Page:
The Drummer of The Doors recalls his Strange Days with rock’s most legendary madman.
Riders on the Storm
It seems that whoever met Jim Morrison walked away with a different impression: southern gentleman, prick, poet, brute, charmer, et cetera.
I lived with Jim for six years on the road and in the recording studio. This book is my truth. It may not be the whole truth, but it is the way I saw it. From the drum stool.
In my book Riders on the Storm: My Life with Jim Morrison and the Doors (Delacorte Press). I have also included some early autobiographical roots that shed light on my musical influences, and I’ve taken my story up to the nineties — a single parent, in my forties, and surviving.
In the spring of ’65, long hair meant rebellion. Most of my college classes were not compelling, and I knew I had to take a gamble on what I was best at — playing music. And it was then that my friend Ray Manczarek (that’s how he spelled it then) happened to give me a call. He invited me down to his parents’ place in Manhattan Beach to play. I entered by the beach house just in time to hear his parents make several unkind remarks about their son living with a Japanese girl. I exited quickly and went out to the garage/rehearsal room. Out came Ray with his beach things on and a daisy in his shirt. He seemed warm and friendly. Good-natured. I liked his frameless glasses, which to me looked groovy. Intellectual-like. He introduced me to his two brothers, Rick, the guitarist, and Jim, the harmonica player. Their band was called Rick and the Ravens.
Lurking in the corner of the garage, meanwhile, was this guy wearing standard collegiate brown cords, a brown T-shirt, and bare feet. Ray introduced him as “Jim, the singer.” They had met at U.C.L.A. film school. Ray was moonlighting while pursuing his master’s degree in film, after a B.S. in economics, and Jim was finishing up a four-year degree in film. He was in an accelerated two-and-a-half-year program. Smart guy. They had played together once when Ray was stuck with a union obligation for a sixth member of the band, and he convinced Jim to stand off to the side of the stage with a guitar that wasn’t plugged in. They were backing up Sonny and Cher. It was Jim’s first paying gig, and he didn’t play or sing a note of music.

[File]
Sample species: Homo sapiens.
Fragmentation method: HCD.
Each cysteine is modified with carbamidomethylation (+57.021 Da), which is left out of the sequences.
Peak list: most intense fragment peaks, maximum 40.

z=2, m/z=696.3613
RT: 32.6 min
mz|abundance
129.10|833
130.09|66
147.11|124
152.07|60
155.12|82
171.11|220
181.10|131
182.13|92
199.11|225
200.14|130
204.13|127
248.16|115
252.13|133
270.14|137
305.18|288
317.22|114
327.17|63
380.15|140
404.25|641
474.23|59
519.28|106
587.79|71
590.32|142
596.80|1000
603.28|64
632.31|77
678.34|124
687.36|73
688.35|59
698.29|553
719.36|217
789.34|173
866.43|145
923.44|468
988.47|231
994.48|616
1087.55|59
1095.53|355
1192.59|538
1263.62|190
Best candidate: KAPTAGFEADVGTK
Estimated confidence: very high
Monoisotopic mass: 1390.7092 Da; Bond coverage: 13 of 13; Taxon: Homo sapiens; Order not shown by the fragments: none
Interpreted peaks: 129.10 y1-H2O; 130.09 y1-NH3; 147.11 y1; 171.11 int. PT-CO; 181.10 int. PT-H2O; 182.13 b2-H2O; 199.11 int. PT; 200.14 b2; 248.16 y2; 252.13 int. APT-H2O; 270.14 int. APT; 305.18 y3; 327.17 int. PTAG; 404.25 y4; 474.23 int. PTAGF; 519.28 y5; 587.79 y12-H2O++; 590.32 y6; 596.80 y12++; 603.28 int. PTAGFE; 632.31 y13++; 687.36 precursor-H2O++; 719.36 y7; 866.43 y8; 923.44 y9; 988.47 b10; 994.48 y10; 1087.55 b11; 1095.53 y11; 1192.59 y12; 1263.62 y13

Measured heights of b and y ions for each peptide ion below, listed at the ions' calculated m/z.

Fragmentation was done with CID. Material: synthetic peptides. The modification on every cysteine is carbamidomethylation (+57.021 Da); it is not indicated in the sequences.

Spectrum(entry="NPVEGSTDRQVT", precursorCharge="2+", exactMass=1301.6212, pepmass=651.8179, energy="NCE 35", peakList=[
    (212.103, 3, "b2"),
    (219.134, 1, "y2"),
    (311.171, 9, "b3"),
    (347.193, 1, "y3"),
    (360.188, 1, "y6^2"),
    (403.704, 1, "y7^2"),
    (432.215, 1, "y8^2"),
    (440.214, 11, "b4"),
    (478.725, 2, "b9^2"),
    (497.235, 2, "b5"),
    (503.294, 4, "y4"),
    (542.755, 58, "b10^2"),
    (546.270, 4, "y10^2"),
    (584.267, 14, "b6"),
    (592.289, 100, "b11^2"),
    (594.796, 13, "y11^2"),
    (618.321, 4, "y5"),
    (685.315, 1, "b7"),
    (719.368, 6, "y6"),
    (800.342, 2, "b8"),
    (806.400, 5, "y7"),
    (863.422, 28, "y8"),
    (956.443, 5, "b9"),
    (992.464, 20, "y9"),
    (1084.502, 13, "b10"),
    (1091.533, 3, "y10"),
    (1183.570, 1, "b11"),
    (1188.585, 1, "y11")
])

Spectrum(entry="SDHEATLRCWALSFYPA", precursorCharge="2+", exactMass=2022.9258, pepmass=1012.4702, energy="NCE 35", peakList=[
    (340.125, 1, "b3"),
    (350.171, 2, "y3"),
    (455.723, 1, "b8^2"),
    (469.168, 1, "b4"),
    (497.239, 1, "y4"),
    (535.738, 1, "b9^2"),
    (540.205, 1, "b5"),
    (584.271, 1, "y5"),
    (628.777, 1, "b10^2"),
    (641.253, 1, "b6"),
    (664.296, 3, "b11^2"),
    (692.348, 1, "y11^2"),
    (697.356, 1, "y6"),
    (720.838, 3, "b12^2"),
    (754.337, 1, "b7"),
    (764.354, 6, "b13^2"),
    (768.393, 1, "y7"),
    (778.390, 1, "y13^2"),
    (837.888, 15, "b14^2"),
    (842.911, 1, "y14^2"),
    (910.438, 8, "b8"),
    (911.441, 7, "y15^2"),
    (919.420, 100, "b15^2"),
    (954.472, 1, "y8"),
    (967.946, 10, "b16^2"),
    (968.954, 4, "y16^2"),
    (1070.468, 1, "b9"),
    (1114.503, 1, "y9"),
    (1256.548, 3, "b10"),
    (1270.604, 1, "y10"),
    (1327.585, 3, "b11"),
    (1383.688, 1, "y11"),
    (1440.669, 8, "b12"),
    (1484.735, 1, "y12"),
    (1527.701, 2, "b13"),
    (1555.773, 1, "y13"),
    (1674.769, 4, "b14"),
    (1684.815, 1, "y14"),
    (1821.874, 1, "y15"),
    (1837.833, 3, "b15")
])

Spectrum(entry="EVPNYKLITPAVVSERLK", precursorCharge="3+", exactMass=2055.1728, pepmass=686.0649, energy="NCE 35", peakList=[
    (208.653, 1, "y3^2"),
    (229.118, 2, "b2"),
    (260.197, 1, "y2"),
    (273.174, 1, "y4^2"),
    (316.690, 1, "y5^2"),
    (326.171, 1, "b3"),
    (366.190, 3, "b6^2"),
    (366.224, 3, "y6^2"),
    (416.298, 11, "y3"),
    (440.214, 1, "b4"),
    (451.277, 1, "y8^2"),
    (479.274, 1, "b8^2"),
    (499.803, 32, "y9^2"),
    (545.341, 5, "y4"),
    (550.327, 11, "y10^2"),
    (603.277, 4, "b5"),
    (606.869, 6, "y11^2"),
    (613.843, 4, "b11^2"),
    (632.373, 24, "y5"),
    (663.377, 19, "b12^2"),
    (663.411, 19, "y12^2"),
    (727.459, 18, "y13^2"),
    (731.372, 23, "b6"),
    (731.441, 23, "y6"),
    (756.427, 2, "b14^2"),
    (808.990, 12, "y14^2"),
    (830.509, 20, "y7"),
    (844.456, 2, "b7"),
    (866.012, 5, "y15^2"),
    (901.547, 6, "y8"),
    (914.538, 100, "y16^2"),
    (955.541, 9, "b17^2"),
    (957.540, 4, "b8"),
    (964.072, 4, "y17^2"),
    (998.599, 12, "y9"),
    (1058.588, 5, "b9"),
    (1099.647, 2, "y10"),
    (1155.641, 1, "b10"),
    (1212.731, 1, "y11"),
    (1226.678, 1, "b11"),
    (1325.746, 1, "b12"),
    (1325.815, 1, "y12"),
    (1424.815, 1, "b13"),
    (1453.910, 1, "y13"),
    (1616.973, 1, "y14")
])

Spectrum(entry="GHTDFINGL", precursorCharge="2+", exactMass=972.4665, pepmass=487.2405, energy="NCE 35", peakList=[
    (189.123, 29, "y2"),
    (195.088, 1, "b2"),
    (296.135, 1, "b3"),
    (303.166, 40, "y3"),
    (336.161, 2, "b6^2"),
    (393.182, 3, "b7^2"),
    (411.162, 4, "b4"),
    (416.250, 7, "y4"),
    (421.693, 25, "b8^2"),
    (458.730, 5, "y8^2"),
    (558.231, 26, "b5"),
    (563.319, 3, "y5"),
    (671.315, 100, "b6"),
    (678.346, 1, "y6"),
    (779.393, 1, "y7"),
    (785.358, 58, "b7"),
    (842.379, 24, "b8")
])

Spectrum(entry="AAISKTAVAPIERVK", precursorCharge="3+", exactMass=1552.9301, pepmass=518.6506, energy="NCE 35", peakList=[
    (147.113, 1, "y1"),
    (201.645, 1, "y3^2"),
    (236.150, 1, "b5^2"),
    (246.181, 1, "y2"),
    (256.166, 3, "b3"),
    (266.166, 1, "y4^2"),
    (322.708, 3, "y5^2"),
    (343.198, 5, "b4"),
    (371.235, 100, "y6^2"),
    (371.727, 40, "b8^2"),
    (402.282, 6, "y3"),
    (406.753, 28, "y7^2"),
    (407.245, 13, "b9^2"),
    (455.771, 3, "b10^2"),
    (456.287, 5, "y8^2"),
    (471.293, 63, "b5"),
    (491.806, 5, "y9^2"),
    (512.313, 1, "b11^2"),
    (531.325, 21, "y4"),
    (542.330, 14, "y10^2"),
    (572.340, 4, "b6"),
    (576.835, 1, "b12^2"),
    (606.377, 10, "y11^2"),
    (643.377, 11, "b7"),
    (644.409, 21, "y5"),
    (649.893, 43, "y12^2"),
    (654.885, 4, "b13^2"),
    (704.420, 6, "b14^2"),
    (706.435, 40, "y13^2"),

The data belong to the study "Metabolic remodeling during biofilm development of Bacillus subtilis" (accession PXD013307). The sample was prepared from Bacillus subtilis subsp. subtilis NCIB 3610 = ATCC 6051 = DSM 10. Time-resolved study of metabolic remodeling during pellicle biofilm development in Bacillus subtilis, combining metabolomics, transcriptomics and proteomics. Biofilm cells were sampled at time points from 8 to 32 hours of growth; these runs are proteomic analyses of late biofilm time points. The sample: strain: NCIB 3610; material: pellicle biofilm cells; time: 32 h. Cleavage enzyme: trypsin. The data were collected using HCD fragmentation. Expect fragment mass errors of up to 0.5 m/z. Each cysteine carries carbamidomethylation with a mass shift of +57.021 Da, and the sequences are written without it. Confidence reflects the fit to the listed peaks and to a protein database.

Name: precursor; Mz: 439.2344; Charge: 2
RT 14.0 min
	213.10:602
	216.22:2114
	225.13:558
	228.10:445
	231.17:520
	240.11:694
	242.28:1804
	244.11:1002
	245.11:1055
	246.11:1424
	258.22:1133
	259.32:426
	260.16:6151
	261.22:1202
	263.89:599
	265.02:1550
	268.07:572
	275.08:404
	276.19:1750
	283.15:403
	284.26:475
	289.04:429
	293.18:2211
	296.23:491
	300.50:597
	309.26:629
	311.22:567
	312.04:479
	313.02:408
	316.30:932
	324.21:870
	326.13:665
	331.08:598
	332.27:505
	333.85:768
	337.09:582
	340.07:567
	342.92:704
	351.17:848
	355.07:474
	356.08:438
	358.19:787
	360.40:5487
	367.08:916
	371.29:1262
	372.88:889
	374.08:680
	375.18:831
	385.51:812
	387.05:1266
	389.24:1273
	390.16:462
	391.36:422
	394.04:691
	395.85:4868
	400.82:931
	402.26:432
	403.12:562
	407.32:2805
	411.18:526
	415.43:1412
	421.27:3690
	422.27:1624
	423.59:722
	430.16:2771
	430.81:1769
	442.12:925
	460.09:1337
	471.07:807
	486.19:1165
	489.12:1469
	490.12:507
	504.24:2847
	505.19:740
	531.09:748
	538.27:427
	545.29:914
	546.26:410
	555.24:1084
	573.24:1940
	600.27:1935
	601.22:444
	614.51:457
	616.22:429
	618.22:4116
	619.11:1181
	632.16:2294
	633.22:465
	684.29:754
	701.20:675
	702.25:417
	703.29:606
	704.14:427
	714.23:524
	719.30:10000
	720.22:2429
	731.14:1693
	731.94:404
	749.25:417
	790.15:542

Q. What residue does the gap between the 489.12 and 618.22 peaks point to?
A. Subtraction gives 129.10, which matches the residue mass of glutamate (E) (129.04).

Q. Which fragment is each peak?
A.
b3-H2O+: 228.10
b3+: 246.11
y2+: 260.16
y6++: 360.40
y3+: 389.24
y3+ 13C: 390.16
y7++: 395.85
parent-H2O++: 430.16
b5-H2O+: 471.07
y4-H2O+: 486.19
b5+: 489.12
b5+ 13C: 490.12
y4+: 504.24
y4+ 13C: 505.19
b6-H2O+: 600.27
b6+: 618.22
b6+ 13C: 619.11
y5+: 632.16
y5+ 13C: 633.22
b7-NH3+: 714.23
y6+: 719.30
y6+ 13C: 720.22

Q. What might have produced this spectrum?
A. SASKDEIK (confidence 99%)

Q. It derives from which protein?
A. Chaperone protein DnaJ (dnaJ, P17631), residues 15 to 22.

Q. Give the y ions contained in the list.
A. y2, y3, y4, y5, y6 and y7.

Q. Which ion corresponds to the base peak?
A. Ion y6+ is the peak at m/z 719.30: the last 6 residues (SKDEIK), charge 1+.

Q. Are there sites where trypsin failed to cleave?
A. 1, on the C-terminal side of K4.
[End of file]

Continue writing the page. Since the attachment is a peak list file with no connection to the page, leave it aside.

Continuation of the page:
The 21-year-old Morrison was shy. He said hello to me and went back to the corner. I suspected he felt uncomfortable around musicians, since he didn’t play an instrument. While Morrison moped around the garage looking for a beer, Ray grinned like a proud older brother as he handed me a crumpled piece of paper.
“Take a look at some of Jim’s lyrics,” Ray said to me.
You know the day destroys the night
Night divides the day
Tried to run, tried to hide
Break on through to the other side
Made the scene, week to week, day
to day, hour to hour
Gate is straight, deep and wide
Break on through to the other side
“They sound very percussive.”
“I’ve got a bass line, wanna try something?” Ray said.
“Yeah, let’s do it.”
Ray began and I used a knock sound on my snare, putting the stick sideways. Jim Manczarek joined us with some funky harp playing. Morrison, after a long wait, finally started singing the first verse. He was very tentative, not looking anyone in the eyes, but he had a moody kind of sound, as if he were trying to sound surreal. I couldn’t stop looking at him. His self-consciousness drew me in. Rick was playing very soft rhythm guitar, but Ray had nice energy coming from the keyboards. Then we played a couple of Jimmy Reed songs and Morrison’s energy picked up. I agreed to come down for some more rehearsals, as I loved to play. I knew they wanted me, and I thought I’d follow this lead for a while.
The next few rehearsals went about the same, but I was getting more and more interested in the originals. We eked out the arrangements together, and I felt I was with kindred spirits, Ray especially. Ray remembers: “We’d listen to Jim chant-sing the words over and over and the sound that should go with them would slowly emerge. We were all kindred souls — acidheads who were looking for some other way to get high. We knew that if we continued the drugs we’d burn out, so we went for it in the music!”
Also, Morrison was mysterious. I dug that.
By now all we lacked was a name. At the time most American groups had long psychedelic names, like the Strawberry Alarm Clock, the Jefferson Airplane, or the Velvet Underground.